Sensory Lab vs Real-life Testing
Which is the most suitable location for your test?
How isi succeeded in managing a nearly seamless transition from onsite Lab testing to in-home testing at the onset of the Corona Lockdown. Part 1: Sensory Profiling (working with the Test Panels).
Click here for Part 2: Consumer Testing.
When contact restrictions were imposed in mid-March 2020 at the onset of the COVID-19 pandemic, isi was forced by the situation to bring projects to a halt under short notice. "We, the isi-Team, immediately pulled together and planned alternatives," reports Annika Ipsen, Senior Manager at isi responsible for working with sensory test panels. The team revamped and rescheduled current projects so that they could take place at either the testers' homes or in a mobile sensory booth which accommodates only one test person at a time. After one week the concept was implementable and the sensory tests started again. What was born out of necessity turned out to be a strategy for success in the following weeks that resulted not only in new avenues and ideas for isi, but also in new clients.
In this short video, Annika explains the transferring process.
From the very beginning, “we considered how we could comply with the strict hygiene protocols and distancing regulations and still create a testing environment in which our test subjects - as a general rule a group of panelists numbering from 12 to 15 people - could still test the product in the most standardized way possible,” recounts Annika Ipsen. The solution was to relocate the test from the laboratory (Central Location Test, CLT) to the home of the panelists.
But before the implementation could occur, there were several logistical challenges to overcome. How can spreads, hot drinks, stews and the like be brought to the testers without any loss of taste and without endangering anyone while transporting the products? The isi team instituted a contract-free pick-up system which allowed the panelist to come directly to the isi laboratory. For example, the isi team prepared samples of milk products in the laboratory kitchen, packaged them and added everything necessary for sensory testing, such as cutlery, trays, glasses, and water and toast to act as a neutralizer. In this way the team was able to comply with all corona-related protective requirements – everything from wearing masks to maintaining distance from one another.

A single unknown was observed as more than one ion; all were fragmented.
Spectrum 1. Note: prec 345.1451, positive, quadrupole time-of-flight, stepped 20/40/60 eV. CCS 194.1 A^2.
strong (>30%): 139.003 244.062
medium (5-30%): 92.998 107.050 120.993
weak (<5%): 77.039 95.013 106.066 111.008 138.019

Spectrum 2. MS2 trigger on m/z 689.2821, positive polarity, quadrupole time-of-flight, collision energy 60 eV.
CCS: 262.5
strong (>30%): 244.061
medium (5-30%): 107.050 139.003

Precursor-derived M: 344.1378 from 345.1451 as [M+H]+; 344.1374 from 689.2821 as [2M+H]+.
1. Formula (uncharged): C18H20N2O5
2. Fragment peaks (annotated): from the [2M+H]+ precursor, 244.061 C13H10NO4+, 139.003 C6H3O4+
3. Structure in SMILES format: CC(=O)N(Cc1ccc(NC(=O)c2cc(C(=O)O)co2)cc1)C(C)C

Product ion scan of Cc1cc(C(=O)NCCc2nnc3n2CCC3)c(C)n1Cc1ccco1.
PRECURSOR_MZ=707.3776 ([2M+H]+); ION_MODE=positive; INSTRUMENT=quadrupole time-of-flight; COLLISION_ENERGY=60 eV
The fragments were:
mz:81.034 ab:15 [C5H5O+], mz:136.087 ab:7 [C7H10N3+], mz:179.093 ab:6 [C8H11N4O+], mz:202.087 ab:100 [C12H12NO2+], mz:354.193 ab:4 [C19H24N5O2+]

At home, the test persons created an individualized "home lab" with the isi package. "It was of course helpful during the planning stage that we had already had experience in conducting so-called home use tests," explains Annika Ipsen.
However, home use tests (HUT) and laboratory tests differ both in their purpose and in their design. The classic home use test, for example, is used to test products in the home environment in which they would be used. Does the family ice cream also taste good in the evening while watching TV? Does the detergent still smell good when the laundry comes out of the dryer? Conversely, the laboratory test aims to test the product without distraction and under standardized conditions, so that even the smallest differences between product variants can be detected. "The implementation of the laboratory test in the living rooms of our panelists was therefore something new for us," emphasizes Annika Ipsen.